Morning Mastery: Chapter 5-What Stops You From Waking Up Early?

Morning Mastery: Chapter 5-What Stops You From Waking Up Early?

Morning Mastery: Chapter 5-What Stops You From Waking Up Early? There are so many things that keep you from waking up on time.

One of the main things that stop you would be yourself.

  • All of the things you do to avoid sleeping at the hour or distract your bored mind from dozing off keep you up at night and ruin your sleep.
  • Refusal to wake up because you have nothing to do in the morning, no one to see or no plans can also keep you lounging in bed for a few more hours.
  • Anything that holds down your lifestyle is naturally no one else’s fault but yours.

Before you continue reading, take some time to compare your routine in the morning and your routine at night.

  • If you concentrate hard enough, you’ll realize that the morning routine is more automatic and basic than your nightly routines.
  • All the fun exciting things happen either in the afternoon or closer to the evening rather than first thing in the morning.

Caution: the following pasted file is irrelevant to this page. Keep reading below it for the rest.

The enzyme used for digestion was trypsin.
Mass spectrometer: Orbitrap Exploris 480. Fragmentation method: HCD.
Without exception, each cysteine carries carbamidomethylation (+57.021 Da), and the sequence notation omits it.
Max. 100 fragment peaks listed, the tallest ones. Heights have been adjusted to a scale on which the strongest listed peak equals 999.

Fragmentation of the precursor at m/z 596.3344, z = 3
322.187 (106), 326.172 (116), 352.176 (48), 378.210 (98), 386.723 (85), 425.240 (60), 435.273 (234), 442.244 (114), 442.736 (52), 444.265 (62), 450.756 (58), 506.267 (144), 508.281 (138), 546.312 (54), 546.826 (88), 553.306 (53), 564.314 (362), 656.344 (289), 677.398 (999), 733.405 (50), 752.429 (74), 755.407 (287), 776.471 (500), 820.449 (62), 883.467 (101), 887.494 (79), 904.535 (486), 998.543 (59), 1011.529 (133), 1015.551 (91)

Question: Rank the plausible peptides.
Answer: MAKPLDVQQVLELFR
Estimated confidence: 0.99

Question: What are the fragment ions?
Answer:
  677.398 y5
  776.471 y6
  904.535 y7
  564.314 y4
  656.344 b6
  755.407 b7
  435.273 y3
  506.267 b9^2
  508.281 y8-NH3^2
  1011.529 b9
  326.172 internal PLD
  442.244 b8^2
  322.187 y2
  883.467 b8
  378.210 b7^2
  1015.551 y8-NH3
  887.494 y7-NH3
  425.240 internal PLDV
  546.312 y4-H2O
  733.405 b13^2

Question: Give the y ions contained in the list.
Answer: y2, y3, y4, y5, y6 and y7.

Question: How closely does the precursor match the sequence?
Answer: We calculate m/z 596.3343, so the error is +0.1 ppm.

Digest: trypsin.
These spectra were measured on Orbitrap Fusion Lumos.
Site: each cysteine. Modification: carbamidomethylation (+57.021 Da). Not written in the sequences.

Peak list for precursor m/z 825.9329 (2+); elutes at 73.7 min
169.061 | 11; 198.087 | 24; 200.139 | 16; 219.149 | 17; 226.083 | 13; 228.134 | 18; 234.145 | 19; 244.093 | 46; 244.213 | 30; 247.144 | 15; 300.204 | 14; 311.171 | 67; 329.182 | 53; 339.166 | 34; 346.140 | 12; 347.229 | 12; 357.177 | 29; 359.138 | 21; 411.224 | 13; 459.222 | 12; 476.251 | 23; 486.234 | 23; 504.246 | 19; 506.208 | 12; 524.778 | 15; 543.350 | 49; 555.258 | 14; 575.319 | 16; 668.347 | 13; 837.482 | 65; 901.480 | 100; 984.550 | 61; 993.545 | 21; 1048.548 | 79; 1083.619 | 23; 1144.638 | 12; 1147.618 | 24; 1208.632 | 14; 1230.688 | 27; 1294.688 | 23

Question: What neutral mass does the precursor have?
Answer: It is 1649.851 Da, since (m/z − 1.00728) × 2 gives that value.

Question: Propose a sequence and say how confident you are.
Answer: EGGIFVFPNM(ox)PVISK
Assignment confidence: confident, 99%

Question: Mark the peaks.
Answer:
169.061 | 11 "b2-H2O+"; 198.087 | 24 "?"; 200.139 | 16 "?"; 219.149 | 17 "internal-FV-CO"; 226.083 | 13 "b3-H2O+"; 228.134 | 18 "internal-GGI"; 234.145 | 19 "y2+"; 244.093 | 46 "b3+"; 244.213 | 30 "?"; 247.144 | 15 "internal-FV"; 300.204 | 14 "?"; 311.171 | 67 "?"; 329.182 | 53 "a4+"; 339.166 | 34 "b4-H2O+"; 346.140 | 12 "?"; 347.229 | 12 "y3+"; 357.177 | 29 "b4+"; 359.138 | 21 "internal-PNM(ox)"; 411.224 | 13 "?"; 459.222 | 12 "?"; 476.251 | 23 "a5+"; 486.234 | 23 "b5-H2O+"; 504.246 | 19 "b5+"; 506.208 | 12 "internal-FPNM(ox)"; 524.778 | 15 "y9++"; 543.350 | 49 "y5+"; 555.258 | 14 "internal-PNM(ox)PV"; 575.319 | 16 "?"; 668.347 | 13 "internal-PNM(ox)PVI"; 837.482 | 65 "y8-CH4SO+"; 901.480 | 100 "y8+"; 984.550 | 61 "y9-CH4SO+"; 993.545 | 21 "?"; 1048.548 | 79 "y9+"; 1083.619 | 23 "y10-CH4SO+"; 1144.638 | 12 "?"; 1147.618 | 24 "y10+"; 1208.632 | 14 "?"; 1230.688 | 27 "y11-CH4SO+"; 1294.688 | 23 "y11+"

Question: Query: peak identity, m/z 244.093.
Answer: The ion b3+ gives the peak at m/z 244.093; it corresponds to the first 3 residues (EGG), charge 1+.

• So here’s a quick question to consider; what would your day look like if your morning was more exciting?

Unshakeable Habits

  • Some habits can be so irritating.
  • They simply refuse to leave you alone.
  • The only issue with these habits may be that they interrupt your sleep and mornings.
  • Now most habits, especially when you reach an independent age ranging over 20 years have firmly become fixated on your personality.
  • Anything you develop after this age will also be hard to shake off.

Some habits are positive, mind you, not everything has to be a bad aspect of your personality.

  • If you enjoy keeping your surroundings clean and organized, then good for you since that’s a wonderful characteristic of yours.